preserve evidence. In a calculated response, Dakota Access hired a
paramilitary security force to attack the site protectors, including
women, children, and the elderly with vicious and dangerous breed dogs, such as
Pit Bulls and German Shepherds, not trained for security service. Dakota Access
paramilitary squad used canisters of tear gas, and pepper spray against the
site protectors. A number of site protectors were injured by the pepper spray
and gas, and bitten by the vicious attack dogs.”
In a statement calling on intervention by North Dakota Governor Jack Dalrymple,
Chairman of the Cheyenne River Sioux Tribe Harold C. Frazier called the
antagonistic attack “an act of terrorism,” and
denounced law enforcement for implying protesters broke the law first, thus forcing security
mercenaries to act. North Dakota homeland security callously removed the protesters’ water supply after similar unconfirmed
reports of lawlessness.
Further, Frazier noted, “According to many witnesses at
the scene, neither state nor county law enforcement officials were at the
construction site during the incident. It is extremely suspicious to me
that law enforcement became scarce at the exact time when DAPL’s hired guns
were planning to attack the water defenders.”
Witnesses also described cell service suddenly cut immediately before dogs attacked
demonstrators — and while police were not on scene, at least one helicopter
circling the overhead was believed to be law enforcement.
“On Saturday, Dakota Access Pipeline and Energy Transfer Partners
brazenly used bulldozers to destroy our burial sites, prayer sites and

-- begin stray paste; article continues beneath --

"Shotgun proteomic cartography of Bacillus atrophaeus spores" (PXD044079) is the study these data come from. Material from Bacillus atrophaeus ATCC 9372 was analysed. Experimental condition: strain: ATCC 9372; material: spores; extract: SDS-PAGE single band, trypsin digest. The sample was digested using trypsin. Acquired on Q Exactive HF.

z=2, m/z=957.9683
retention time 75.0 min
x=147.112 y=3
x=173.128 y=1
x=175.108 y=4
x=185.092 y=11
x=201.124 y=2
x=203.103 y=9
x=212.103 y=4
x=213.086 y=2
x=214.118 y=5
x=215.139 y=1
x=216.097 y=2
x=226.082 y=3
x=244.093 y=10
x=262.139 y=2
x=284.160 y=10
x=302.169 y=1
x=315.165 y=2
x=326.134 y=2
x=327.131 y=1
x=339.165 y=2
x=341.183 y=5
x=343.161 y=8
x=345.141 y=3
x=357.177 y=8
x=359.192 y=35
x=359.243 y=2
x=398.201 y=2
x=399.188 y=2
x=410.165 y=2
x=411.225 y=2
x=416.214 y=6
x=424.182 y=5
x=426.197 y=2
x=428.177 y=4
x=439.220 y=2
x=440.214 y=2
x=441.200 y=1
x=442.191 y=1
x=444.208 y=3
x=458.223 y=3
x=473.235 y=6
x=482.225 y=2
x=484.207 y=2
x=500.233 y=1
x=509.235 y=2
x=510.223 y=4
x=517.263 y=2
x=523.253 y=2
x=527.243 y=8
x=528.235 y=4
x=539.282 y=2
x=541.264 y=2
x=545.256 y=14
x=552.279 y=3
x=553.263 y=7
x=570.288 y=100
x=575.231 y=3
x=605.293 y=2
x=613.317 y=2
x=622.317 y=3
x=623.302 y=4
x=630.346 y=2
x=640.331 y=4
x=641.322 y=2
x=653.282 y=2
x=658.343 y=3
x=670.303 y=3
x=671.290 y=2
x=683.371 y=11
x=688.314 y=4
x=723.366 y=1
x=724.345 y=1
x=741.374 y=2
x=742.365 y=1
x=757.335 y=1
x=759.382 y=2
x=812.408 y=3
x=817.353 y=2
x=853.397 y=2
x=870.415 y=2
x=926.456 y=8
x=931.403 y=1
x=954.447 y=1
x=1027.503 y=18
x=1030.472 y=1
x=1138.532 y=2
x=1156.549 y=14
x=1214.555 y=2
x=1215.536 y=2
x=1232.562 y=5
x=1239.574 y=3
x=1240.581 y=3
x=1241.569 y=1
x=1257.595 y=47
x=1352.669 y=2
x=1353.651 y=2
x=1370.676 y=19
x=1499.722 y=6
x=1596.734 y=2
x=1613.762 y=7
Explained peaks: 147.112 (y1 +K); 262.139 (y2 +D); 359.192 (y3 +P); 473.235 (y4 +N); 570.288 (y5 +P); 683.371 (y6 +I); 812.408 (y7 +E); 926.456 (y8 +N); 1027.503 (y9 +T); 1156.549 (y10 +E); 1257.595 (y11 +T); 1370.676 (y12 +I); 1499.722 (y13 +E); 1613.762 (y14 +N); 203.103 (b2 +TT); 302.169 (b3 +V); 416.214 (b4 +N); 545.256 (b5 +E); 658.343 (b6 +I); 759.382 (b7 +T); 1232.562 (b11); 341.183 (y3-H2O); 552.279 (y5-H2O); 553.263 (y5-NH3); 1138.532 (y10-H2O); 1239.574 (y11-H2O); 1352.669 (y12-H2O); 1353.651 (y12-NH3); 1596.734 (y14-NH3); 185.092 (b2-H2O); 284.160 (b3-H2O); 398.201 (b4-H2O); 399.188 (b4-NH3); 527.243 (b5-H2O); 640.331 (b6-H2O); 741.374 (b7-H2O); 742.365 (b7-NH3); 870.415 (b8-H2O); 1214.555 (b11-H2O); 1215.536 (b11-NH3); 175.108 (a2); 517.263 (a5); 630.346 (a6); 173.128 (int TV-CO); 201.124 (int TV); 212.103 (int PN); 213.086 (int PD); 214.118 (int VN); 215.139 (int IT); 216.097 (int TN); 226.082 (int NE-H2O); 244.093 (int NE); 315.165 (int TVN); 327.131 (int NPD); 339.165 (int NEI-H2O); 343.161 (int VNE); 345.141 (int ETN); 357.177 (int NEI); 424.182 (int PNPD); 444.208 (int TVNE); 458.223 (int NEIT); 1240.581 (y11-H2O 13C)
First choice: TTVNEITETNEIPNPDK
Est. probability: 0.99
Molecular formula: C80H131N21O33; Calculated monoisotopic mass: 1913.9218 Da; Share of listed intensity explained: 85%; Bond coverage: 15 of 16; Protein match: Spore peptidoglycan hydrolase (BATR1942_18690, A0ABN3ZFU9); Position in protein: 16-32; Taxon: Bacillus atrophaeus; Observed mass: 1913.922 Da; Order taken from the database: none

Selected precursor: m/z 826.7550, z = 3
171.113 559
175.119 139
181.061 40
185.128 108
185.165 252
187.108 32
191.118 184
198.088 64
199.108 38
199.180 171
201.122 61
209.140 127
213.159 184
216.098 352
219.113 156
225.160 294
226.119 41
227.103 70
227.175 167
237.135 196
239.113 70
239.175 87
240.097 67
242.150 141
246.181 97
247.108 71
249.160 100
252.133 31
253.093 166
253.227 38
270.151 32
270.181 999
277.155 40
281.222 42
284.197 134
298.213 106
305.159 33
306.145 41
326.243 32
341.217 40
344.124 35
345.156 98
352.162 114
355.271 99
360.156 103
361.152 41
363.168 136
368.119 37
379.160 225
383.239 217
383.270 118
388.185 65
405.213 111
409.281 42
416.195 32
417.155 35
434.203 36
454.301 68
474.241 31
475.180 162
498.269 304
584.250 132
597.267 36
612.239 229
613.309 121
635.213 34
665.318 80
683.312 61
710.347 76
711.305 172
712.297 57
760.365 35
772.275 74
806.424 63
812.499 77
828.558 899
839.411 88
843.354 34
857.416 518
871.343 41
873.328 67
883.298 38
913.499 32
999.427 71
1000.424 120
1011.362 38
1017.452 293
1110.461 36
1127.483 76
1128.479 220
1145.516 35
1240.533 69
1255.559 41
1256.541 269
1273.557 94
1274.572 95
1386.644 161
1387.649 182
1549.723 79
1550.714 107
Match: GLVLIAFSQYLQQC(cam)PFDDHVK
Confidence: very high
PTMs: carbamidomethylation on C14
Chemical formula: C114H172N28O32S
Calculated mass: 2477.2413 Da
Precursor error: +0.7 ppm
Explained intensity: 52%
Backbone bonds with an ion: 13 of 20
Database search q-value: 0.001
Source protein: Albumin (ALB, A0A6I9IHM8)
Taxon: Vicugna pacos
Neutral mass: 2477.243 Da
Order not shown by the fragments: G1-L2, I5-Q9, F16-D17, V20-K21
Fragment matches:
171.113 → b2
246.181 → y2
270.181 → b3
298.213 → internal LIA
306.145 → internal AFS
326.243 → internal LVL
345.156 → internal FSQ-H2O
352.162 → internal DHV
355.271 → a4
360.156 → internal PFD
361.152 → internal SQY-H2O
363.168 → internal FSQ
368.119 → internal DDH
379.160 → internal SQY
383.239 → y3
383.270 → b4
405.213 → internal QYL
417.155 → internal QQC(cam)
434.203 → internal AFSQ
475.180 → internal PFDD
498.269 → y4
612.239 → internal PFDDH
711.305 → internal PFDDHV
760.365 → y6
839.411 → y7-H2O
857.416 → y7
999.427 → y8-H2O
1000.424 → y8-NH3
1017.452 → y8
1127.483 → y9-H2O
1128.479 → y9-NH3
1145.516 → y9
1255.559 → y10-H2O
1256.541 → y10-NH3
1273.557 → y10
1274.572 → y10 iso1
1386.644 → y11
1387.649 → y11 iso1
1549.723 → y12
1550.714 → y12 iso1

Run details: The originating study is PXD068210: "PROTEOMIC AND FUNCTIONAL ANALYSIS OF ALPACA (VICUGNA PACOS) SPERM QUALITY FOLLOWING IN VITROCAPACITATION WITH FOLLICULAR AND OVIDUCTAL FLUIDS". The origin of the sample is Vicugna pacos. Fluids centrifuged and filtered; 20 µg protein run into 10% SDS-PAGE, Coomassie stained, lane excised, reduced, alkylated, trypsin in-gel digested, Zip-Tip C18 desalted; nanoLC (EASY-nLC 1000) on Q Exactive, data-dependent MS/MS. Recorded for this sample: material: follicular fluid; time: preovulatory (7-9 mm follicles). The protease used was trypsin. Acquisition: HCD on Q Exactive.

culturally significant artifacts,” Tribal Chairman David
Archambault II stated, as quoted by the tribe in a post to Facebook. “They did this on a holiday weekend,
one day after we filed court papers identifying these sacred sites. The
desecration of these ancient places has already caused the Standing Rock Sioux
irreparable harm. We’re asking the court to halt this path of destruction.”
“Destroying the Tribe’s sacred places over a holiday weekend,
while the judge is considering whether to block the pipeline, shows a flagrant
disregard for the legal process,” said Jan Hasselman,
attorney for the Standing Rock Sioux, cited in the same aforementioned post. “The
Tribe has been seeking to vindicate its rights peacefully through the courts.
But Dakota Access Pipeline used evidence submitted to the Court as their
roadmap for what to bulldoze. That’s just wrong.”
On Monday, despite the Labor Day federal holiday, James E.
Boasberg — the same judge presiding over Standing Rock Sioux’s lawsuit against
pipeline construction — took action by ordering a hearing on Tuesday in Washington, D.C., concerning both the attack
and destruction of the documented significant sites.
In a court filing, the Army Corps of Engineers — the primary
defendant in the case — agreed that, in order to maintain peace and public
safety, it supported the motion for an emergency temporary restraining order.
Despite continuing construction by Dakota Access, the Army Corps
of Engineers has yet to issue the required easement permitting construction to take place. Boasberg is
expected to rule on the larger issue on September 9.
Deliberately targeting sacred sites for destruction belies a
darker motivation beyond typical corporate profiteering — in fact, it shows a
sickening and unprecedented degree of malice with no possible justification
As Frazier aptly and tragically summarized of the companies responsible: